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Siege of Jerusalem 614 |
A short-lived Jewish restoration

Siege of Jerusalem 614 is drawn from Chapter Five, beginning on page 136, of Volume Five, The Sword of Islam of the twelve-volume historical series The Christians: Their First Two Thousand Years. If you would like to order this book please visit

In the wake of the Persian invasion, a Jewish administration returns to Jerusalem, but with it came the massacre and slavery of the city’s Christian population

Siege of Jerusalem 614 - A short-lived Jewish restoration

Siege of Jerusalem 614 - A short-lived Jewish restoration
The original church of the Holy Sepulchre was destroyed by the Persians in their assault on Jerusalem in 614. The Greek Orthodox archbishop of Jerusalem reenacts the washing of the disciple’s feet during Holy Week outside the present building, which dates from 1149.

The conflict between Christians and Jews, bitter and occasionally violent from the first Christian century onward, produced a series of bloodbaths in the seventh century when the Persian invasion of Palestine enabled the Jews to repossess, for three years, their holy city of Jerusalem.

Persia held a mystical charm for the Jews because it was Cyrus the Great of Persia who restored them to Jerusalem in 538 b.c., ending what is known as “the Babylonian Captivity.”1 Now, nearly twelve centuries later, the Persians were on the march again. Could history be repeating itself? Would they again restore Jerusalem to the Jewish people? Was Chosroes another Cyrus?

For this reason, thousands of young Jews volunteered for the Persian army as it moved massively into Syria at the turn of the seventh century. This, however, made them enemies of the Christians who were fighting the Persian advance.

But not all the Christians: Most Syrian Christians were Monophysites, and under vigorous persecution by the orthodox Christian emperor Phocas. When the Monophysites announced plans for a council in Antioch, the imperial authorities forbade it, and issued demands that the Monophysites conform to imperial religious policy and that all Jews become Christians.

“The consequence of this policy was a great revolt of the Jews in Antioch,” writes the British historian J. B. Bury (History of the Later Roman Empire). “Christians were massacred, and a cruel and indecent punishment was inflicted on the patriarch Anastasius.” The eighth-century historian Theophanes furnishes details of the aged cleric’s castration: “They hurled his genitals into his face, then dragged him into the mese (i.e., the main street), and murdered him and many landowners. Then they burned their bodies.”

Phocas retaliated by sending in two generals to quell the rebellion. Bury says they “drove the Jews out of Antioch.” Historian Alfred J. Butler, in The Arab Conquest of Egypt, describes their “wholesale massacre by hanging, drowning, burning, torturing and casting to wild beasts.” The following year, however, as the Persians advanced, the Christians fled the city, the roads were clogged with refugees, and the Jews surrendered Antioch to the invaders–then Damascus, then Caesarea.

In 614, the Persian army arrived before the walls of Jerusalem. A new Christian patriarch, realizing that a defense against the enormous Persian host must ultimately fail, urged immediate surrender on the good terms offered. But the populace, represented by the local wings of the Byzantine Blue and Green political parties, rejected his advice, declared him a traitor, and manned the defenses. It took the Persian army twenty-one days to breach the walls. The historian Andreas Stratos (Byzantium in the Seventh Century) describes what followed:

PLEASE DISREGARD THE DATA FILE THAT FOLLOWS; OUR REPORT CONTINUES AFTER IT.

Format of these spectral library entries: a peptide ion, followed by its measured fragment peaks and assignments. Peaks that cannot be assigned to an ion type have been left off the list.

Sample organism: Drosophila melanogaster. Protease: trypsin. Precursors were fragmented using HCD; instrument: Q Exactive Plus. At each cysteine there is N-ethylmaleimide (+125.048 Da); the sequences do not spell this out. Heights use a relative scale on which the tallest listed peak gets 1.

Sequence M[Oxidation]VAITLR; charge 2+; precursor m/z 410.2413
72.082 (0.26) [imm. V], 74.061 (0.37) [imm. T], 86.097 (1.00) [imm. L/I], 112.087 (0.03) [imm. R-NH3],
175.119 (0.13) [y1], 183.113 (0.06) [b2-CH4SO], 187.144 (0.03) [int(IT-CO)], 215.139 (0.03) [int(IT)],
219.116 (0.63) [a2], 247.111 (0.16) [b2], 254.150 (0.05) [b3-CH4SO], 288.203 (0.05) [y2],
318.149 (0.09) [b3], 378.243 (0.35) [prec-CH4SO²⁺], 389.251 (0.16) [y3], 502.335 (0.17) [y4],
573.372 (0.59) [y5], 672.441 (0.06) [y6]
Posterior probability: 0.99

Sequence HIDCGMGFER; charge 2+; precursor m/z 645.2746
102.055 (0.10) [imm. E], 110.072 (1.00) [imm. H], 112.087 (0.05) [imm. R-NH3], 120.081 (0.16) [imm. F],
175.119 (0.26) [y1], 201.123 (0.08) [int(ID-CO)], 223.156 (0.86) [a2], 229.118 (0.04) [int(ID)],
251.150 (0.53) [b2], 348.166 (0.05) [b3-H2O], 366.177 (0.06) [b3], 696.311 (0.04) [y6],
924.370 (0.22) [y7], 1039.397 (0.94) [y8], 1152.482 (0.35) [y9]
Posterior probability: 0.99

“Jerusalem suffered the fate of a city taken by assault. The savagery of the Persians and particularly the Jews was inconceivable. Slaughter and looting went on for three days. All the great churches were set on fire.” He says the estimates of the numbers of Christians killed (based on ancient records, often drastically inflated) range from thirty-four thousand to ninety thousand. Many others were taken as slaves, herded to the Mount of Olives, offered for sale, and then marched off to Persia–the patriarch among them. Jews purchased some of the prisoners, says one early account, in order to put them to death.

As a reward for their help in the conquest, the Persian commander turned Jerusalem over to Jewish administration. In the next three years, however, Persian policy abruptly changed. A broad tolerance for Christians was instituted, particularly for the Monophysites. At the same time, all Jews were ordered banished from the city. What caused this Persian—Jewish rupture is not clear. Some attribute it to the Persian king’s influential Armenian Christian wife, Shirin. In any event, these new Persian overlords proved far less benevolent to the Jews than the ancient ones had. n

1. Babylon conquered Jerusalem in 586 B.C., destroyed the Temple, and herded thousands of Jews to Mesopotamia. After Cyrus the Great conquered Babylon, he restored the Jews to their homeland, and authorized the construction of a new Temple. The new building was opened in 516, exactly seventy years after the Babylonian conquest, thus fulfilling Jeremiah’s prophecy: “And this whole shall be a desolation, and an astonishment; and these nations shall serve the king of Babylon seventy years” (Jer. 25:11).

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